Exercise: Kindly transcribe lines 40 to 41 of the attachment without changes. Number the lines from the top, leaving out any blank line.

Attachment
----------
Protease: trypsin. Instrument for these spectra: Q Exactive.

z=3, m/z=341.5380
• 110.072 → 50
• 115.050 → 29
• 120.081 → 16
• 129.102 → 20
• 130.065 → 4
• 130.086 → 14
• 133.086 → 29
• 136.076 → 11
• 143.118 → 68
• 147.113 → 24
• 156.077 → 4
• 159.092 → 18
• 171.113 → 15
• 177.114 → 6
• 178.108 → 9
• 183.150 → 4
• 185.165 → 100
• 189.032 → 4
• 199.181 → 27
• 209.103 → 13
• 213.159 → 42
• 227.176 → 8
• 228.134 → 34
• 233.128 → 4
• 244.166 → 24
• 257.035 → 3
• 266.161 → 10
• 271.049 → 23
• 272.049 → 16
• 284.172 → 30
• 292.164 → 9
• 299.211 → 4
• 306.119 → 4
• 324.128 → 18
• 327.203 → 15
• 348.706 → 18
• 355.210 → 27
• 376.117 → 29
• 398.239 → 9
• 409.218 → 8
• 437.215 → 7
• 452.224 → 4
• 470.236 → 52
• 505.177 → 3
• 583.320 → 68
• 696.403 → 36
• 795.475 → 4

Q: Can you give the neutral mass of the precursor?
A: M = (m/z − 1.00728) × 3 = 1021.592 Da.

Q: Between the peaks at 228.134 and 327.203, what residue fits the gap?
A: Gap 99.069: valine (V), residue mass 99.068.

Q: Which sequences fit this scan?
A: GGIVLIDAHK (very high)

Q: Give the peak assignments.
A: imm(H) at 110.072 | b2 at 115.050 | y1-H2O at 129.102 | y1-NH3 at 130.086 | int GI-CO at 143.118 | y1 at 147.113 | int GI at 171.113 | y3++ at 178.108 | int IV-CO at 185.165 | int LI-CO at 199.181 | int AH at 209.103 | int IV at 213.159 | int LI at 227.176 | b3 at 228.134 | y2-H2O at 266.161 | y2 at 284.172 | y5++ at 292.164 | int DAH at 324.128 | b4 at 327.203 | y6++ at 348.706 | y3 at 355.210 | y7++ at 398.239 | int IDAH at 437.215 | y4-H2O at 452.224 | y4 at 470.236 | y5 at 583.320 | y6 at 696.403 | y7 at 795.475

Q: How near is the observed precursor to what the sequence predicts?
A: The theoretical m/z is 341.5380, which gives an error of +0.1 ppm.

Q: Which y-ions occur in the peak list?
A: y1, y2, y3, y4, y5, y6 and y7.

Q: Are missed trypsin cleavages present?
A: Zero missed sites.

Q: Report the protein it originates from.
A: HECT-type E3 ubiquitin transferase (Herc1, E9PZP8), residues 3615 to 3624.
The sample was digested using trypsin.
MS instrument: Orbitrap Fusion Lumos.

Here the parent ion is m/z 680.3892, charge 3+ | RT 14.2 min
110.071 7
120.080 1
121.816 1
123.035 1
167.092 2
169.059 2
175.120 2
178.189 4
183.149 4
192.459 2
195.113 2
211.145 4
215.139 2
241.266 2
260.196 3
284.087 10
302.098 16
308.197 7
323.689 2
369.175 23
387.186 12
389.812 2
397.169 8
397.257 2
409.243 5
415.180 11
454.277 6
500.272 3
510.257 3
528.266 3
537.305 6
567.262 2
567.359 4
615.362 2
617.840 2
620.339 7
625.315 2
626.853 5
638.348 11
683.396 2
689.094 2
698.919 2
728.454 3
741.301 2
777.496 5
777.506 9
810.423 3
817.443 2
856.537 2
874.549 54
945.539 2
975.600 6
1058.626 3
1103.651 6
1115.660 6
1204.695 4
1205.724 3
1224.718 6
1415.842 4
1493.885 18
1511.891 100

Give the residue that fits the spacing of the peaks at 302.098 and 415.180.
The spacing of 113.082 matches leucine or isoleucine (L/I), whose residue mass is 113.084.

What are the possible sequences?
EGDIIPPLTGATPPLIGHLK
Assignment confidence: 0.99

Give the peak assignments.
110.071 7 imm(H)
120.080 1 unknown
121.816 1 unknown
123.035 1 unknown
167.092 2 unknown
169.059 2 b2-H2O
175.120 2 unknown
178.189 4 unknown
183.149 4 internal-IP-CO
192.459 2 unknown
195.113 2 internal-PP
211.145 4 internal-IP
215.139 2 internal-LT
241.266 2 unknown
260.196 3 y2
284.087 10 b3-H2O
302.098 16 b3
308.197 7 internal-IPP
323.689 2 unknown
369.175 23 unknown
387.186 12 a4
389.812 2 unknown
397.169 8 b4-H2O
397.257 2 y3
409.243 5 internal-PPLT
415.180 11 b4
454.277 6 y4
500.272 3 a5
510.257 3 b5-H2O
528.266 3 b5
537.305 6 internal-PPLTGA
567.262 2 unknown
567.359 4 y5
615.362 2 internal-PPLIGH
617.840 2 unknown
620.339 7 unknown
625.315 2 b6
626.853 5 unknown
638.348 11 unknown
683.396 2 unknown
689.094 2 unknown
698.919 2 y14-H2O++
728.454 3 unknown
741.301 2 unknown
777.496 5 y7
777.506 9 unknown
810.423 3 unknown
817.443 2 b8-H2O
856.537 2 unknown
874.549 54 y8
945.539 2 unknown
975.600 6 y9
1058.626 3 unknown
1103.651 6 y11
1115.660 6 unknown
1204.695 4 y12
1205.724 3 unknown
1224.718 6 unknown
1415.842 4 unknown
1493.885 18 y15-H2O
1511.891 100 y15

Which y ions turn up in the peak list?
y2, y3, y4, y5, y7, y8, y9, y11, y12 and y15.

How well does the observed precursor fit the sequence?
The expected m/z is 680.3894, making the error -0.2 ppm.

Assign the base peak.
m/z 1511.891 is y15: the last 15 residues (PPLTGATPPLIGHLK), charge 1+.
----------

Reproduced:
• 376.117 → 29
• 398.239 → 9